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PostPosted: Wed Jan 15, 2020 6:39 pm 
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I've always liked, and tinkered about with, old clocks and this one caught my eye at a local auction a couple of weeks ago. It's a French battery electric master clock, made by Brillie, from the 1920's. These master clocks were very good quality and very accurate and were used in official government building etc. the Master clock would drive a series of slave "clocks" by send out an electric pulse every 30 seconds.

I left a bid and was quite surprised to find I had won it for £130 including sale fees.

Although it looks a bit sad, it's all there and I now have it running perfectly - the whole movement is mounted on an inch thick slab of marble and runs on a single 1.5v battery. These clocks were so energy efficient the original battery, no longer available, was reputed to last for 5-7 years. I have it running on a single AA battery at the moment but when I restore it I will 3d print a replica of the original battery.

ImageImageImageImage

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PostPosted: Wed Jan 15, 2020 6:55 pm 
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Location: The Lincolnshire Wolds, UK
Home club or Range: Hemswell Shooting Club. North Coates Butts UK. Grove Small Arms, Barton Road UK. Ulfborg Skyttecenter DK. BASC Trade Member
Yup and I have been known to work on them as well. I must admit to avoiding anything smaller than a pocket watch.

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PostPosted: Wed Jan 15, 2020 10:51 pm 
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Yes I find them facinating.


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PostPosted: Wed Jan 22, 2020 7:14 pm 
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Found a new use for my cheap Teslong borescope.

https://www.youtube.com/watch?v=aGNQvL6pBz0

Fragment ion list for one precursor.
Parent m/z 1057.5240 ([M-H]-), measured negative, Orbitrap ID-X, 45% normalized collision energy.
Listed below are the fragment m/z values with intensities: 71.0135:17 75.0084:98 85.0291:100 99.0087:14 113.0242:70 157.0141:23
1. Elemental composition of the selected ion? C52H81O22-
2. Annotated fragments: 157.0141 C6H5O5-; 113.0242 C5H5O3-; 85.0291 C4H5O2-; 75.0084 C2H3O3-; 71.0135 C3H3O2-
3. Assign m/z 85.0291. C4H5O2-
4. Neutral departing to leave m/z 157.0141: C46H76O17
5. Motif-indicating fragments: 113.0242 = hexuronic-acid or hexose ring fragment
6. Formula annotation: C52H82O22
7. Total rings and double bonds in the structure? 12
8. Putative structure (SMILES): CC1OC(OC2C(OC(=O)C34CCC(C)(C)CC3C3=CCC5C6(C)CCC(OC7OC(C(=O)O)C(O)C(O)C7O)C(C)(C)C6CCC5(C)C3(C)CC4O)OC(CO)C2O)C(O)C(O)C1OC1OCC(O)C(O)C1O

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PostPosted: Wed Jan 22, 2020 9:33 pm 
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Location: The Lincolnshire Wolds, UK
Home club or Range: Hemswell Shooting Club. North Coates Butts UK. Grove Small Arms, Barton Road UK. Ulfborg Skyttecenter DK. BASC Trade Member
Nice!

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Du lytter aldrig til de ord jeg siger. Du ser mig kun for det tøj jeg har paa ...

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PostPosted: Thu Jan 23, 2020 11:44 am 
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I collect old Rolex military pocket watches - the ones that used to be contained in the dashboards of army trucks and radio sets. I wear them in 'wristlets'. A chap in Poland makes them for me.
It started off when my grandfather gave me a Rolex Type B. He rescued it from one of the many deliberately wrecked trucks he passed on his way to Dunkirk (he was one of the last to leave on the last trip of HMS Shikari ).
"Had I known how much money Rolex watches would fetch when they became fashionable I'd have filled my pockets with 'em!"
He carried it with him throughout the campaigns in North Africa and Italy. It still keeps perfect time.

I buy them broken / missing parts and do them up. The clever stuff I leave to professionals (but not Rolex - they wanted a cool £1000 to do a service!) - the most I've paid for a repair is £60! :)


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